The apostles then replicated the prototype for ministry established by Christ. They were sure to follow the same tactic. Peter provided an ideal example of this approach on the day of Pentecost when he initially appealed to prophecies fulfilled in Jesus Christ. He then transitioned into an account of Jesus' miracles, which the thousands he spoke to had witnessed for themselves. The final basis for his argument concerning the validity of Jesus as the promised Christ was the evidence of the resurrection. All three of his persuasions answered the demands for evidence. Neither he nor any other apostles required their audiences to accept their claims about Christ without providing substantial evidence.
The personal and propositional faith delineated in the New Testament is further expanded in the meaning of the Greek word pisits, translated in English as "faith." In the ancient world, the word meant having belief in both someone and something. There is a clear distinction between the two, but they are inextricably linked together. The faith demanded by the New Testament towards the person of Christ is directly connected to the empirical evidence documented in both sacred and secular historical records. The Gospel of John repeatedly relates belief in propositions with having evidence that the claims were credible. Denying a request for proof is counterfactual to New Testament literature.
Among the best examples of providing proof for Christ to convince the skeptic is the narrative concerning Thomas and his struggling faith. Critics of Christianity cite the statement Jesus made to Thomas when the disciple refused to believe the assertions of his colleagues regarding the Lord's resurrection, "stop doubting but believe" (John 20:27), as proof that the Christian faith requests blind belief. The very opposite is true. Thomas refused to believe the apostolic testimony of those who knew the object of the proposition directly. Christ responded to Thomas' doubt by providing crucial physical evidence, principally His scarred hands and injured side, to satisfy the disciple's need for proof. The special blessing Jesus pronounces in John 20:29, "Blessed are those who believe without having seen," refers to those who were not members of the first-generation Christian faith. Without having the benefit of being eyewitnesses themselves, they evaluated the propositions of the apostles and found them credible.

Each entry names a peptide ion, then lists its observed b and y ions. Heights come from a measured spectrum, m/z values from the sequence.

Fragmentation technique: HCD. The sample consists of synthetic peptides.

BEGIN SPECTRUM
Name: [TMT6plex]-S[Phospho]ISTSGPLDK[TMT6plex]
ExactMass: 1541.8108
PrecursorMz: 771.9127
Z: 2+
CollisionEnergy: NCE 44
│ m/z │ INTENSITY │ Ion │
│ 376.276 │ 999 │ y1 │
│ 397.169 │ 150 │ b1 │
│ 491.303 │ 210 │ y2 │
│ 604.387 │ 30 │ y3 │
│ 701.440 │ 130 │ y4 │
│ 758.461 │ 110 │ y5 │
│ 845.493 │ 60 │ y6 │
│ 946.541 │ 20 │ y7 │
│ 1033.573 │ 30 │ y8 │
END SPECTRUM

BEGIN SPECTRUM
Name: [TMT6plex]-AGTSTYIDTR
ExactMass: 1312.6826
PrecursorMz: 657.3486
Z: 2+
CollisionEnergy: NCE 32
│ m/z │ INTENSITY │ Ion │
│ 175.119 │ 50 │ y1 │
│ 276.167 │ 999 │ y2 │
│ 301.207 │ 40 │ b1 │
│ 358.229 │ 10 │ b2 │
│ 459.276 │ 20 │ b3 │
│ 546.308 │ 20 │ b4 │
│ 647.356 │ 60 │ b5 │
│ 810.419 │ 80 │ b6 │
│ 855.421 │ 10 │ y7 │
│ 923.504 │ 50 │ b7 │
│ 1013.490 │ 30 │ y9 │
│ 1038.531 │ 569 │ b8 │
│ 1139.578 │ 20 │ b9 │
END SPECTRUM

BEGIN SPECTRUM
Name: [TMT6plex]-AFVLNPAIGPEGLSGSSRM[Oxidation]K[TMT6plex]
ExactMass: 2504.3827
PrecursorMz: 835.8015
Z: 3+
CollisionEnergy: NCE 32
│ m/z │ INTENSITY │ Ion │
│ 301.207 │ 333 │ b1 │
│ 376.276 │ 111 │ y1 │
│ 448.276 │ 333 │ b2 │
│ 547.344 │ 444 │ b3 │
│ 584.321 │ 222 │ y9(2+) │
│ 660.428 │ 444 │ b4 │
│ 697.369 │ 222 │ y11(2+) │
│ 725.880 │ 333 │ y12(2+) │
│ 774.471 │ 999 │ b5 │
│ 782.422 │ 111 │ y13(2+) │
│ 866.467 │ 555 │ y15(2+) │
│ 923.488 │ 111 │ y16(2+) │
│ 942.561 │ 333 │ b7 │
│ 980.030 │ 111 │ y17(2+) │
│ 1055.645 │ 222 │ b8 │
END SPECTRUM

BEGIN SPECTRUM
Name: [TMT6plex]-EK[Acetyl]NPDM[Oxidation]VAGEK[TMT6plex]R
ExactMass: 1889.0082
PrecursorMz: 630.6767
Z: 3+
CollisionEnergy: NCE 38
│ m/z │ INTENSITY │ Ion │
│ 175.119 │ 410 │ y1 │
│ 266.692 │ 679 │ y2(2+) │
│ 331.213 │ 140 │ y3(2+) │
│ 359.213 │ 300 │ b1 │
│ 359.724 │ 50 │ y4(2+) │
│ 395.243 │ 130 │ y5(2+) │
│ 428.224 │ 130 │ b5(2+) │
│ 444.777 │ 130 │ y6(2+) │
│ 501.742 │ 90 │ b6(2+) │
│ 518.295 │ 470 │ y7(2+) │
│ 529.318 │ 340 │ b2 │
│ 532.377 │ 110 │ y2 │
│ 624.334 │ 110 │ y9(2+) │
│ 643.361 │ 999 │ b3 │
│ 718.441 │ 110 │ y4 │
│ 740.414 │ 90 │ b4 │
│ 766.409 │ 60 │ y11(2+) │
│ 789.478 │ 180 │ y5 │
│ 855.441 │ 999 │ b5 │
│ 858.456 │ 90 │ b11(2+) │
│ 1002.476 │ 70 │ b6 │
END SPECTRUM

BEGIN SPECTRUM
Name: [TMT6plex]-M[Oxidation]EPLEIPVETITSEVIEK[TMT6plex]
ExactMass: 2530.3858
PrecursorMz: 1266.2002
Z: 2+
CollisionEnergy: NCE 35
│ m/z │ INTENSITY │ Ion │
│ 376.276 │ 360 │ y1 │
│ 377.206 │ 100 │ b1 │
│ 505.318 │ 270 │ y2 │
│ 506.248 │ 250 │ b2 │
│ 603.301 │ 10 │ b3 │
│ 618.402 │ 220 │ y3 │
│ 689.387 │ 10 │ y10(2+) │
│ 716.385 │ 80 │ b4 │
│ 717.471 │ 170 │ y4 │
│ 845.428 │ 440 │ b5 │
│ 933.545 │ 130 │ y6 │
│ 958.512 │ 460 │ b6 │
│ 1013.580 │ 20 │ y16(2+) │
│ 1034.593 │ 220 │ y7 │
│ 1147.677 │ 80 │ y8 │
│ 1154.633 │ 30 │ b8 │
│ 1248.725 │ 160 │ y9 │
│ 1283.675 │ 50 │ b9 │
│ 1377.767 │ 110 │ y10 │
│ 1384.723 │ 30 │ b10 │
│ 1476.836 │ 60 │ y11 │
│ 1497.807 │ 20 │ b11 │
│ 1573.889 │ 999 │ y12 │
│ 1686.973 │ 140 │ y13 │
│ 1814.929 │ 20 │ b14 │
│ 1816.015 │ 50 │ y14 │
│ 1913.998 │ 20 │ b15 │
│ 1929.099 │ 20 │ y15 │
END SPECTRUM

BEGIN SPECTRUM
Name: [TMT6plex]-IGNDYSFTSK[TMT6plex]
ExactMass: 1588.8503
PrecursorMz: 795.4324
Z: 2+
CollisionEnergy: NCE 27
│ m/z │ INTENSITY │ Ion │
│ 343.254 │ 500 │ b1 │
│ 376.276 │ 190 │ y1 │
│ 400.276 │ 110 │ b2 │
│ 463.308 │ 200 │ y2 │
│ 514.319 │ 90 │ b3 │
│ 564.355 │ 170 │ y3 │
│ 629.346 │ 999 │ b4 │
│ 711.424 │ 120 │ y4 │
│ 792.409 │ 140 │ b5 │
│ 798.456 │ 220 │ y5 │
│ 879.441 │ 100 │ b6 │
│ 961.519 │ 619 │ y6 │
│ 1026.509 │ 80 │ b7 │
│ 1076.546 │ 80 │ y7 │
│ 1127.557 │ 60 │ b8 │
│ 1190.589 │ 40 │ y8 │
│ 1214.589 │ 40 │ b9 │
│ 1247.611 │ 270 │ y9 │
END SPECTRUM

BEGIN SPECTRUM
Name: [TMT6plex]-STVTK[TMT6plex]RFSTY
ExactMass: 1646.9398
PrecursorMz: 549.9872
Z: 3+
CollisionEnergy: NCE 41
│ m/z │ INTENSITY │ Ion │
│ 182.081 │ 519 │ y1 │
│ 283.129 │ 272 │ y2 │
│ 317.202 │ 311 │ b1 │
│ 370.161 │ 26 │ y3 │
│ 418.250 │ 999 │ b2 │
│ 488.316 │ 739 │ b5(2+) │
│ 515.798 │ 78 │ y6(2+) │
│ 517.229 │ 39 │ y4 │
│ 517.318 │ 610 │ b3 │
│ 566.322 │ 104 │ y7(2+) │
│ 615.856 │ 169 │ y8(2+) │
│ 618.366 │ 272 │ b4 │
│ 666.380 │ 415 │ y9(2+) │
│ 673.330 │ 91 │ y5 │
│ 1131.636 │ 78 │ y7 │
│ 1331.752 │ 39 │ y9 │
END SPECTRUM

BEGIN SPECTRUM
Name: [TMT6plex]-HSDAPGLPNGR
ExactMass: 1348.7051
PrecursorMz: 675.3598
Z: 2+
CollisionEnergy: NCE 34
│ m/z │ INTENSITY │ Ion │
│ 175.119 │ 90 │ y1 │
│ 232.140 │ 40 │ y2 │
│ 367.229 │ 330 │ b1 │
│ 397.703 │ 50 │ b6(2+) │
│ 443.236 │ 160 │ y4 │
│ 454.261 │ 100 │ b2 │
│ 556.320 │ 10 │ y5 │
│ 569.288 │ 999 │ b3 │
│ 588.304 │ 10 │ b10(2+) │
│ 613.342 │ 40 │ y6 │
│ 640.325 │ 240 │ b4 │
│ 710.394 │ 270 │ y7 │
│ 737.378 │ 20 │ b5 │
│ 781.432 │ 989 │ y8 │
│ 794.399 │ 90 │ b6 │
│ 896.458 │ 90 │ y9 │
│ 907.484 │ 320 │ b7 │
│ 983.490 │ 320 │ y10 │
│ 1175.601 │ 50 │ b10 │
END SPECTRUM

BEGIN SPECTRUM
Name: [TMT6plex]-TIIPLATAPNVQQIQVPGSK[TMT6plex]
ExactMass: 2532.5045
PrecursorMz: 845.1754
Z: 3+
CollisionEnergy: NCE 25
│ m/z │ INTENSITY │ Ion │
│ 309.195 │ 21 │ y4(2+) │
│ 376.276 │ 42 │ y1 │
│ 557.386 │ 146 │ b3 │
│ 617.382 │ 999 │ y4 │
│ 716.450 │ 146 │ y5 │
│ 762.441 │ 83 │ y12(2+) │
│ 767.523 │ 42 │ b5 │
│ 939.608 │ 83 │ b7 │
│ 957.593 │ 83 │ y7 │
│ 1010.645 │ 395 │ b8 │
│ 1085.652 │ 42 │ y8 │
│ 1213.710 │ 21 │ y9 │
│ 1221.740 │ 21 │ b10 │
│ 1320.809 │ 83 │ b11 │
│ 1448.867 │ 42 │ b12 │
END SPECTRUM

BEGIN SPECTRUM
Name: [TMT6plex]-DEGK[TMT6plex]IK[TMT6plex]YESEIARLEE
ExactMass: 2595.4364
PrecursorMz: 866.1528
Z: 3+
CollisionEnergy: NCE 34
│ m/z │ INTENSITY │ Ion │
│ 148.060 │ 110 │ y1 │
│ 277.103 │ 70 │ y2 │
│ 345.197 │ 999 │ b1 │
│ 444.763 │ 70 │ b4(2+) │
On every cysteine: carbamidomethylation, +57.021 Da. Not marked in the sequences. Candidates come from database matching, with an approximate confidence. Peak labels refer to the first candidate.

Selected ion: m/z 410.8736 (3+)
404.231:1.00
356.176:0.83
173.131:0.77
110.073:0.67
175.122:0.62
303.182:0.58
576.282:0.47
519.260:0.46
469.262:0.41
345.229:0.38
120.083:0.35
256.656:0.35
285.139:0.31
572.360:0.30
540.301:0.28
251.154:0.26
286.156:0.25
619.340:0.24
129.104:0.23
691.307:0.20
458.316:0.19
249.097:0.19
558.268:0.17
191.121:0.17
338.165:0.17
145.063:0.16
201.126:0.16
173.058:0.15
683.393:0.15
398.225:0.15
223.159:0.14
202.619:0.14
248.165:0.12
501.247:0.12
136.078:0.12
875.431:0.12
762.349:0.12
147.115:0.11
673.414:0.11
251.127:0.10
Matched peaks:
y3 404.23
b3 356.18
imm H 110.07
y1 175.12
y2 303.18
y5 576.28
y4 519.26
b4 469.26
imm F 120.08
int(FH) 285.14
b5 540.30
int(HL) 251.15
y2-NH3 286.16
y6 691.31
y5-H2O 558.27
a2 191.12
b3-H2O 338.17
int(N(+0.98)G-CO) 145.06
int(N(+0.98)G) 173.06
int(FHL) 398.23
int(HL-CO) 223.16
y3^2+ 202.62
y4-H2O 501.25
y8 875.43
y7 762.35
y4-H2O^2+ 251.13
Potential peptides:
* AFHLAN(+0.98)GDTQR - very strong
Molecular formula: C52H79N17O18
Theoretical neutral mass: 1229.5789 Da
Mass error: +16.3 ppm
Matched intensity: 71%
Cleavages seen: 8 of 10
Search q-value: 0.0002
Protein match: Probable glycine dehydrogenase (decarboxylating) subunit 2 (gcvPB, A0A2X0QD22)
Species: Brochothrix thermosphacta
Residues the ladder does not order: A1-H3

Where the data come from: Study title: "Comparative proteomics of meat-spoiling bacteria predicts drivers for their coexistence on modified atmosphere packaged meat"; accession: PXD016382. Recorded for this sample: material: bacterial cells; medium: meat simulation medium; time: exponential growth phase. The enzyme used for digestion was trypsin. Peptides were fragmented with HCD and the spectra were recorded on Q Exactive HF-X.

Hebrews 11 is among the most significant chapters in Scripture regarding the action of faith. There are several biblical characters highlighted for their remarkable demonstrations of faith. The men and women in this chapter behaved with confidence that a specific outcome was possible. They based their belief in this probability on more than mental ascent or wishful thinking. Abel, Enoch, Noah, and the other characters mentioned in Hebrews 11 all acted with a conviction of faith because they believed in the evidence they had witnessed through observation and historical recollection.
The last two chapters of John's Gospel end with an identical theme – belief based on evidence. John 20:31 says that the miraculous displays of Christ were done "that you may believe that Jesus is the Christ, the Son of God, and that believing you may have life in His name." In matching fashion, John verifies the authenticity of his writing by saying, "This is the disciple who testifies of these things and wrote them down. We know that His testimony is true." Both verses substantiate evidence's role in establishing faith in a particular belief. This reality is scattered throughout the pages of the Old Testament and continued in practice throughout the New. Deviating from this pattern for any reason is an abrogation of basic biblical directions and procedures.
Any person requesting evidence for the claims of healing made at the church in Missouri is within their rights of investigation. Any person seeking verification for these miracles is sensible, and forgoing such evidence is irresponsible. Placing faith in something believable is wise. Accepting a claim of a supernatural phenomenon without observing any evidence is naïve at best and will ultimately lead to cynicism among Christians and mockery by unbelievers. Sadly, this has become the case already, and it never needed to be.